Humans are unique in the way that we walk. And, as such, scientists are incredibly invested in understanding how and why our ancient ancestors acquired their strange, upright strut.
Among anthropologists, the traditional theory holds that the hominins tumbled from the treetops and transitioned to the open terrain between about 7 and 4 million years ago, becoming fully bipedal during that time.
But a study in Science Advances draws on observations of our closest living relatives — the chimpanzees — to challenge this theory. It suggests that these humans likely walked on two legs while they were still living amongst the trees.
Humans Walking Upright Through Treetops
There's an assortment of ideas as to when, why and how our ancient ancestors started to strut on only their hind legs. But these ideas tend to share the assumption that the shrinking of the thick, tropical forests around 8 to 4 million years ago motivated human species like Sahelanthropus tchadensis to spend less time in the trees and more time in the open terrain, on two feet instead of four.
“To date, the numerous hypotheses for the evolution of bipedalism share the idea that hominins […] came down from the trees and walked upright on the ground, especially in more arid, open habitats that lacked tree cover,” says Fiona Stewart, a study author and anthropologist at University College London, in a press release. “Our data do not support that at all.”
In fact, by observing the chimpanzees living in the thin, patchy forests of Tanzania’s Issa Valley, Stewart and a team could investigate whether the openness of the ancient terrain brought on the transition to bipedalism among our ancestors.
Their investigation showed that the Issa chimpanzees, in spite of their open surroundings, spent the same amount of time in the trees as chimpanzees living in thick, fully tropical forests. On top of that, their investigation also found that almost all of the fleeting instances of upright movement among the Issa chimpanzees — around 85 percent — occurred far above the forest floor.
“Because so many of the traditional drivers of bipedalism — such as carrying objects or seeing over tall grass, for example — are associated with being on the ground, we thought we’d naturally see more bipedalism here as well. However, this is not what we found,” says Alex Piel, another study author and anthropologist at University College London, in a press release. “Instead, trees probably remained essential to its evolution.”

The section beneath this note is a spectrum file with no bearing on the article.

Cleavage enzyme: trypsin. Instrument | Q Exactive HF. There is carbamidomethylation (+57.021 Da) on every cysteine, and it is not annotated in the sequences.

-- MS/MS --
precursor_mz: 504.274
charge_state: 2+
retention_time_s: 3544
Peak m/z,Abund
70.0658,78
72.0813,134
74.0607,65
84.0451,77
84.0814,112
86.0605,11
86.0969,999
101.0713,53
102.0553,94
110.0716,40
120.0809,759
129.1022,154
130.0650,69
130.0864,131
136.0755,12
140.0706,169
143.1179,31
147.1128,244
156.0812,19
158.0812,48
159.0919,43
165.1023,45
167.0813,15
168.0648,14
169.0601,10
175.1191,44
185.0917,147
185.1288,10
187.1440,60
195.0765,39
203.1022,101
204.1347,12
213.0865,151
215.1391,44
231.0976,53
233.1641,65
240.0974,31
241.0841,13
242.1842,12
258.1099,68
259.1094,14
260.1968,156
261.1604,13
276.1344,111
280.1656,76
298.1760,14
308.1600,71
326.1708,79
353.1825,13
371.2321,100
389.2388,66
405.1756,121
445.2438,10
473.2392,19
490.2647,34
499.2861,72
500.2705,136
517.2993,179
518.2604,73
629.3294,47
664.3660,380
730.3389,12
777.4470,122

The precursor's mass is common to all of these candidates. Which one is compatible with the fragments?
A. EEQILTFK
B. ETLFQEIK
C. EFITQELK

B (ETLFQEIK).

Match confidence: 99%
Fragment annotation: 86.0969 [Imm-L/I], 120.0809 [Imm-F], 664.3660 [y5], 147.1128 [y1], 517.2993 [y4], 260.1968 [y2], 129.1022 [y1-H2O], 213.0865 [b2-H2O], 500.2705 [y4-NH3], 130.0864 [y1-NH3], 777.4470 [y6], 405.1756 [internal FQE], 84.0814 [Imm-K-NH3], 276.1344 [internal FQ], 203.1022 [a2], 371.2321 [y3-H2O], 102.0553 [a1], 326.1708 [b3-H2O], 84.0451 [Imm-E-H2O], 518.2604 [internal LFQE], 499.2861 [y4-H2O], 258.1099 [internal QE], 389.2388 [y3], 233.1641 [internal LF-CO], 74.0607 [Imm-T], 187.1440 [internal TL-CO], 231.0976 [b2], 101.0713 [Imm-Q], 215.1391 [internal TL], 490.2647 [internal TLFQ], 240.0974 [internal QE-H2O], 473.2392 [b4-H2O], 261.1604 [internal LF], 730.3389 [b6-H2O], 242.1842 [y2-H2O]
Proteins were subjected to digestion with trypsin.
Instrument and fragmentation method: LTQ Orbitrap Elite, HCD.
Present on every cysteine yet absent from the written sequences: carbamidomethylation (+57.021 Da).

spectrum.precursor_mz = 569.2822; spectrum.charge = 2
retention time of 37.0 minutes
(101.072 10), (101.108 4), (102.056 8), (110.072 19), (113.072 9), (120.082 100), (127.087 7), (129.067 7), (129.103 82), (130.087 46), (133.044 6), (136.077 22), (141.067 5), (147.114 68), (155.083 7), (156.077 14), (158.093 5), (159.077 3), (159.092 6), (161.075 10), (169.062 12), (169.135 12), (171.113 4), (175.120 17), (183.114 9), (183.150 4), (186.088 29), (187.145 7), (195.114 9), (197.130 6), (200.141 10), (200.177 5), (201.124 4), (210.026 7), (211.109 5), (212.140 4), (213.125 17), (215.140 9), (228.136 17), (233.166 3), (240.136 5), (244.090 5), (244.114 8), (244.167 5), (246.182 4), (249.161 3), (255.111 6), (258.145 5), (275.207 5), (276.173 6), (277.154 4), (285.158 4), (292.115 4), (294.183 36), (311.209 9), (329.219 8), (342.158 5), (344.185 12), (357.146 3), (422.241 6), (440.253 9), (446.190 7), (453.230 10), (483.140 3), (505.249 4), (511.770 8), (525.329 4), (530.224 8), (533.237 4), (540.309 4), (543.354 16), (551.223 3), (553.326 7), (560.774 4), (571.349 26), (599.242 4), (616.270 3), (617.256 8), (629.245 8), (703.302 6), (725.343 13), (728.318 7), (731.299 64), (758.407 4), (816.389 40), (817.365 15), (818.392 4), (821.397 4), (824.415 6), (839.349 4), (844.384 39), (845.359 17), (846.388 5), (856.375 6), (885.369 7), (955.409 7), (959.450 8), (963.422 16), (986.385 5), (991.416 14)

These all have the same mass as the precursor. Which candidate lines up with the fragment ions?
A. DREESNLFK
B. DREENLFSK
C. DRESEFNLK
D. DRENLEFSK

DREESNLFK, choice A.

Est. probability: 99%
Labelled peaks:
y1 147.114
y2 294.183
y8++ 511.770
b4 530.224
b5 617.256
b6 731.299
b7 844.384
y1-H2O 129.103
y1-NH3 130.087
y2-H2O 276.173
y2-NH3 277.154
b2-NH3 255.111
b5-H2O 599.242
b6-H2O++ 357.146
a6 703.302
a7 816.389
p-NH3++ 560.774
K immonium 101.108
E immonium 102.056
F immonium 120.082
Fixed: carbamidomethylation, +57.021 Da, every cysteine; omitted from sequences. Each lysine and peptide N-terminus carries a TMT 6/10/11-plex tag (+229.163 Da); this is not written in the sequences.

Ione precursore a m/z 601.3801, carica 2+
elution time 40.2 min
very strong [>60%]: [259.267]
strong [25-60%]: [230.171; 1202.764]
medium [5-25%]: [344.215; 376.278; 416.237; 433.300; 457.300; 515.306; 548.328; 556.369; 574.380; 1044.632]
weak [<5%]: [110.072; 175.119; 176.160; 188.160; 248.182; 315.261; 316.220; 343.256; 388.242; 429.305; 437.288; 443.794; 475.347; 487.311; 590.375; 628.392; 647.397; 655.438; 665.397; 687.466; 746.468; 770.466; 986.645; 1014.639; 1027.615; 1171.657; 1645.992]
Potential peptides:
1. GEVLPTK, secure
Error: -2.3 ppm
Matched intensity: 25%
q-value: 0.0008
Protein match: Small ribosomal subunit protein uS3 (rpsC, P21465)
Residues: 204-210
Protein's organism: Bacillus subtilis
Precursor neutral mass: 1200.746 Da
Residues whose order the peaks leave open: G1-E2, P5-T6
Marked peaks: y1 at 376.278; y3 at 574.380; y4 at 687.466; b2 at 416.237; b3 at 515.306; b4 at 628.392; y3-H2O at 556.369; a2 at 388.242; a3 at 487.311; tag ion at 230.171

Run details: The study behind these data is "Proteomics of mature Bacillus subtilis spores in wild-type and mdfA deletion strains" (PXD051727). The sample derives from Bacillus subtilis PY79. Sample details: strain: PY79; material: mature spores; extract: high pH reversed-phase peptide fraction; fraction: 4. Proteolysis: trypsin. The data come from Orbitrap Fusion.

All in all, the study authors say that it is likely that the hominins learned to walk on their hind legs in the trees instead of the open terrain, with improved foraging abilities, in all likelihood, inspiring the transition.
Clues of Walking Upright in Issa
As one of the first teams to investigate the tangible impacts of thinning forests on terrestriality and bipedalism, the authors arrived at their conclusion after accumulating almost 14,000 observations of physical activity in 13 adult chimpanzees, including around 3,000 observations of climbing and walking.
Using these observations, the authors compared the frequency of movements that occurred in the trees to the frequency of movements that occurred on the ground and found that the chimpanzees in Issa were not any more inclined to moving over the open terrain.
Moreover, the additional analysis of the chimpanzees' bursts of brief, bipedal movement strengthened the team's conclusion that our ancient ancestors' full-time bipedalism could’ve been born amongst the trees.
“What we need to focus on now is how and why these chimpanzees spend so much time in the trees,” Stewart concludes in a press release. “That is what we’ll focus on next on our way to piecing together this complex evolutionary puzzle.”